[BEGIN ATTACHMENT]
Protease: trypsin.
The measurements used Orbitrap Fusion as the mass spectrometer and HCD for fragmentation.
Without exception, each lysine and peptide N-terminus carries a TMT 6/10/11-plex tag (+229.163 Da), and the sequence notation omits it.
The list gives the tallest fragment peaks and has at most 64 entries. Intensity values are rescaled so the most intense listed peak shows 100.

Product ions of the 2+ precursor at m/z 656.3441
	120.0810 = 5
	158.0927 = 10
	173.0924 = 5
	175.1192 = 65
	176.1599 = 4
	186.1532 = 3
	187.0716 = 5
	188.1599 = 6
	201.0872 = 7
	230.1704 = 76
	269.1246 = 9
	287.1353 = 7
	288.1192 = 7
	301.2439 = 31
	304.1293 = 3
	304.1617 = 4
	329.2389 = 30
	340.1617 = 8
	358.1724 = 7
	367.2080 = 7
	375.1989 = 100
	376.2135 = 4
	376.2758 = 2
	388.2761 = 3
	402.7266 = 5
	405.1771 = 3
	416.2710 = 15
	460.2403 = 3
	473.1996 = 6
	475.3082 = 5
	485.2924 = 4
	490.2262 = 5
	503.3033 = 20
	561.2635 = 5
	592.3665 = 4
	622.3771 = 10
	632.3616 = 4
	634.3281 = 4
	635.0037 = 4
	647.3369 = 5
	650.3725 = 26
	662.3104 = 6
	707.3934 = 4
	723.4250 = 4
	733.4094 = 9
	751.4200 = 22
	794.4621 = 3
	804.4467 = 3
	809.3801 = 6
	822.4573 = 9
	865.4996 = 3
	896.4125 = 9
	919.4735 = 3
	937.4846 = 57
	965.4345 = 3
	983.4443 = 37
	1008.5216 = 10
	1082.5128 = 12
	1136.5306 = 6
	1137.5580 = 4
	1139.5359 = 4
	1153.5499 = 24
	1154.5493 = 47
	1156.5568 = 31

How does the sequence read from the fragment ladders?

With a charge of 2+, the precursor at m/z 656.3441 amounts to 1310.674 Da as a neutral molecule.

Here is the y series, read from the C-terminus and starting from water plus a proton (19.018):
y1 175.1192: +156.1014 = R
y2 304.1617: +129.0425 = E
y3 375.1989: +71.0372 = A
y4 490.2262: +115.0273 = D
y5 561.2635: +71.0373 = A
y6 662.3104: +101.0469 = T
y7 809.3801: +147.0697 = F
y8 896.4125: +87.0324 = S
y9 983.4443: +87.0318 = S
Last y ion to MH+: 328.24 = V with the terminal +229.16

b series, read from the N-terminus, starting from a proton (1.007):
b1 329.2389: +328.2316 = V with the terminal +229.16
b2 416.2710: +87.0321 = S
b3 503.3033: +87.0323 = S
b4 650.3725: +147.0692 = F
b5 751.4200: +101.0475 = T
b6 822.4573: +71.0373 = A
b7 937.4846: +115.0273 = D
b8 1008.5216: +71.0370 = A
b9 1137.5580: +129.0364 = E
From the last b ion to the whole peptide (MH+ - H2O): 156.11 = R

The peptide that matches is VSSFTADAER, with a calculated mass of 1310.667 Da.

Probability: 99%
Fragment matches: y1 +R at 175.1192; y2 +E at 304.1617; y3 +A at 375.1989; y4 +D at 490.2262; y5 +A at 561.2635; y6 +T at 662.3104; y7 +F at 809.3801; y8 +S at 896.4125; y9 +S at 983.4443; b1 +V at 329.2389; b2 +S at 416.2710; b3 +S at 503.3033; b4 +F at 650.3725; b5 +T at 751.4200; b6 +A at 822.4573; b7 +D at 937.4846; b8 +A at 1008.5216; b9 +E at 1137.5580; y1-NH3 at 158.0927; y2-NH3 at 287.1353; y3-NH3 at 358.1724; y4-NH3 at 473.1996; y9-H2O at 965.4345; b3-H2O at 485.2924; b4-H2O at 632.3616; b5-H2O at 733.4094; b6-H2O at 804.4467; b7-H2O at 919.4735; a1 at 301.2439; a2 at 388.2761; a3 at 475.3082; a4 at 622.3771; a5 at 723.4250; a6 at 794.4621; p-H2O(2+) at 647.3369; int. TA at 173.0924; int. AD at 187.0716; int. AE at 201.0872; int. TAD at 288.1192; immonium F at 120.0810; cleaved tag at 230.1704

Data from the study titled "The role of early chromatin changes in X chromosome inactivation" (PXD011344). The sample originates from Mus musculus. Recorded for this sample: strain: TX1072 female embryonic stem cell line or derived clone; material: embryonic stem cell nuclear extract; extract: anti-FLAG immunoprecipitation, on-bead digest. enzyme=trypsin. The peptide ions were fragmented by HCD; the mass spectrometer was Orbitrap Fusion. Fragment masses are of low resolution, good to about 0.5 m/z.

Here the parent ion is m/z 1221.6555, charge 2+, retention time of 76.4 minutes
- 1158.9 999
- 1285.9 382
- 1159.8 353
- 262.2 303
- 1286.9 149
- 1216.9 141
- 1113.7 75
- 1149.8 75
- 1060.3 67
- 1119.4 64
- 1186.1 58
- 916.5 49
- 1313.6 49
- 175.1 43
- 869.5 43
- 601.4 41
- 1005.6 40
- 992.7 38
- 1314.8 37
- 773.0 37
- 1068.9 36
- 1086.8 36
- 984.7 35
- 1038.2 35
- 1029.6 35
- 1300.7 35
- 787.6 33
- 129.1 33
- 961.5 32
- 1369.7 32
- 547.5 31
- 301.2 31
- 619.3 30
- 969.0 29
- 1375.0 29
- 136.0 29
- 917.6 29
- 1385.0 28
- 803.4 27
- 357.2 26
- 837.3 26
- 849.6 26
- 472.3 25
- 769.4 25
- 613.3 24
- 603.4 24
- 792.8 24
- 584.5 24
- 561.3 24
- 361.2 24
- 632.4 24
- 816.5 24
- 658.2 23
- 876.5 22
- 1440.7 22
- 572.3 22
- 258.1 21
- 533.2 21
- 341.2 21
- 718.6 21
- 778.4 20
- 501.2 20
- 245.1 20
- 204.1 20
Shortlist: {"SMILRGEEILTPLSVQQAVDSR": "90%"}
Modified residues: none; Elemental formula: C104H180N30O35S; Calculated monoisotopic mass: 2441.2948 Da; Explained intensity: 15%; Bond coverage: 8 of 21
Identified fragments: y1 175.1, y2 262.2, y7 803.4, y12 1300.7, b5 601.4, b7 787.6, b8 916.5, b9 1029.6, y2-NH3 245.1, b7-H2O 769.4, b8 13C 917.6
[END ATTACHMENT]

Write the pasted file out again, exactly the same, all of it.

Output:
Protease: trypsin.
The measurements used Orbitrap Fusion as the mass spectrometer and HCD for fragmentation.
Without exception, each lysine and peptide N-terminus carries a TMT 6/10/11-plex tag (+229.163 Da), and the sequence notation omits it.
The list gives the tallest fragment peaks and has at most 64 entries. Intensity values are rescaled so the most intense listed peak shows 100.

Product ions of the 2+ precursor at m/z 656.3441
	120.0810 = 5
	158.0927 = 10
	173.0924 = 5
	175.1192 = 65
	176.1599 = 4
	186.1532 = 3
	187.0716 = 5
	188.1599 = 6
	201.0872 = 7
	230.1704 = 76
	269.1246 = 9
	287.1353 = 7
	288.1192 = 7
	301.2439 = 31
	304.1293 = 3
	304.1617 = 4
	329.2389 = 30
	340.1617 = 8
	358.1724 = 7
	367.2080 = 7
	375.1989 = 100
	376.2135 = 4
	376.2758 = 2
	388.2761 = 3
	402.7266 = 5
	405.1771 = 3
	416.2710 = 15
	460.2403 = 3
	473.1996 = 6
	475.3082 = 5
	485.2924 = 4
	490.2262 = 5
	503.3033 = 20
	561.2635 = 5
	592.3665 = 4
	622.3771 = 10
	632.3616 = 4
	634.3281 = 4
	635.0037 = 4
	647.3369 = 5
	650.3725 = 26
	662.3104 = 6
	707.3934 = 4
	723.4250 = 4
	733.4094 = 9
	751.4200 = 22
	794.4621 = 3
	804.4467 = 3
	809.3801 = 6
	822.4573 = 9
	865.4996 = 3
	896.4125 = 9
	919.4735 = 3
	937.4846 = 57
	965.4345 = 3
	983.4443 = 37
	1008.5216 = 10
	1082.5128 = 12
	1136.5306 = 6
	1137.5580 = 4
	1139.5359 = 4
	1153.5499 = 24
	1154.5493 = 47
	1156.5568 = 31

How does the sequence read from the fragment ladders?

With a charge of 2+, the precursor at m/z 656.3441 amounts to 1310.674 Da as a neutral molecule.

Here is the y series, read from the C-terminus and starting from water plus a proton (19.018):
y1 175.1192: +156.1014 = R
y2 304.1617: +129.0425 = E
y3 375.1989: +71.0372 = A
y4 490.2262: +115.0273 = D
y5 561.2635: +71.0373 = A
y6 662.3104: +101.0469 = T
y7 809.3801: +147.0697 = F
y8 896.4125: +87.0324 = S
y9 983.4443: +87.0318 = S
Last y ion to MH+: 328.24 = V with the terminal +229.16

b series, read from the N-terminus, starting from a proton (1.007):
b1 329.2389: +328.2316 = V with the terminal +229.16
b2 416.2710: +87.0321 = S
b3 503.3033: +87.0323 = S
b4 650.3725: +147.0692 = F
b5 751.4200: +101.0475 = T
b6 822.4573: +71.0373 = A
b7 937.4846: +115.0273 = D
b8 1008.5216: +71.0370 = A
b9 1137.5580: +129.0364 = E
From the last b ion to the whole peptide (MH+ - H2O): 156.11 = R

The peptide that matches is VSSFTADAER, with a calculated mass of 1310.667 Da.

Probability: 99%
Fragment matches: y1 +R at 175.1192; y2 +E at 304.1617; y3 +A at 375.1989; y4 +D at 490.2262; y5 +A at 561.2635; y6 +T at 662.3104; y7 +F at 809.3801; y8 +S at 896.4125; y9 +S at 983.4443; b1 +V at 329.2389; b2 +S at 416.2710; b3 +S at 503.3033; b4 +F at 650.3725; b5 +T at 751.4200; b6 +A at 822.4573; b7 +D at 937.4846; b8 +A at 1008.5216; b9 +E at 1137.5580; y1-NH3 at 158.0927; y2-NH3 at 287.1353; y3-NH3 at 358.1724; y4-NH3 at 473.1996; y9-H2O at 965.4345; b3-H2O at 485.2924; b4-H2O at 632.3616; b5-H2O at 733.4094; b6-H2O at 804.4467; b7-H2O at 919.4735; a1 at 301.2439; a2 at 388.2761; a3 at 475.3082; a4 at 622.3771; a5 at 723.4250; a6 at 794.4621; p-H2O(2+) at 647.3369; int. TA at 173.0924; int. AD at 187.0716; int. AE at 201.0872; int. TAD at 288.1192; immonium F at 120.0810; cleaved tag at 230.1704

Data from the study titled "The role of early chromatin changes in X chromosome inactivation" (PXD011344). The sample originates from Mus musculus. Recorded for this sample: strain: TX1072 female embryonic stem cell line or derived clone; material: embryonic stem cell nuclear extract; extract: anti-FLAG immunoprecipitation, on-bead digest. enzyme=trypsin. The peptide ions were fragmented by HCD; the mass spectrometer was Orbitrap Fusion. Fragment masses are of low resolution, good to about 0.5 m/z.

Here the parent ion is m/z 1221.6555, charge 2+, retention time of 76.4 minutes
- 1158.9 999
- 1285.9 382
- 1159.8 353
- 262.2 303
- 1286.9 149
- 1216.9 141
- 1113.7 75
- 1149.8 75
- 1060.3 67
- 1119.4 64
- 1186.1 58
- 916.5 49
- 1313.6 49
- 175.1 43
- 869.5 43
- 601.4 41
- 1005.6 40
- 992.7 38
- 1314.8 37
- 773.0 37
- 1068.9 36
- 1086.8 36
- 984.7 35
- 1038.2 35
- 1029.6 35
- 1300.7 35
- 787.6 33
- 129.1 33
- 961.5 32
- 1369.7 32
- 547.5 31
- 301.2 31
- 619.3 30
- 969.0 29
- 1375.0 29
- 136.0 29
- 917.6 29
- 1385.0 28
- 803.4 27
- 357.2 26
- 837.3 26
- 849.6 26
- 472.3 25
- 769.4 25
- 613.3 24
- 603.4 24
- 792.8 24
- 584.5 24
- 561.3 24
- 361.2 24
- 632.4 24
- 816.5 24
- 658.2 23
- 876.5 22
- 1440.7 22
- 572.3 22
- 258.1 21
- 533.2 21
- 341.2 21
- 718.6 21
- 778.4 20
- 501.2 20
- 245.1 20
- 204.1 20
Shortlist: {"SMILRGEEILTPLSVQQAVDSR": "90%"}
Modified residues: none; Elemental formula: C104H180N30O35S; Calculated monoisotopic mass: 2441.2948 Da; Explained intensity: 15%; Bond coverage: 8 of 21
Identified fragments: y1 175.1, y2 262.2, y7 803.4, y12 1300.7, b5 601.4, b7 787.6, b8 916.5, b9 1029.6, y2-NH3 245.1, b7-H2O 769.4, b8 13C 917.6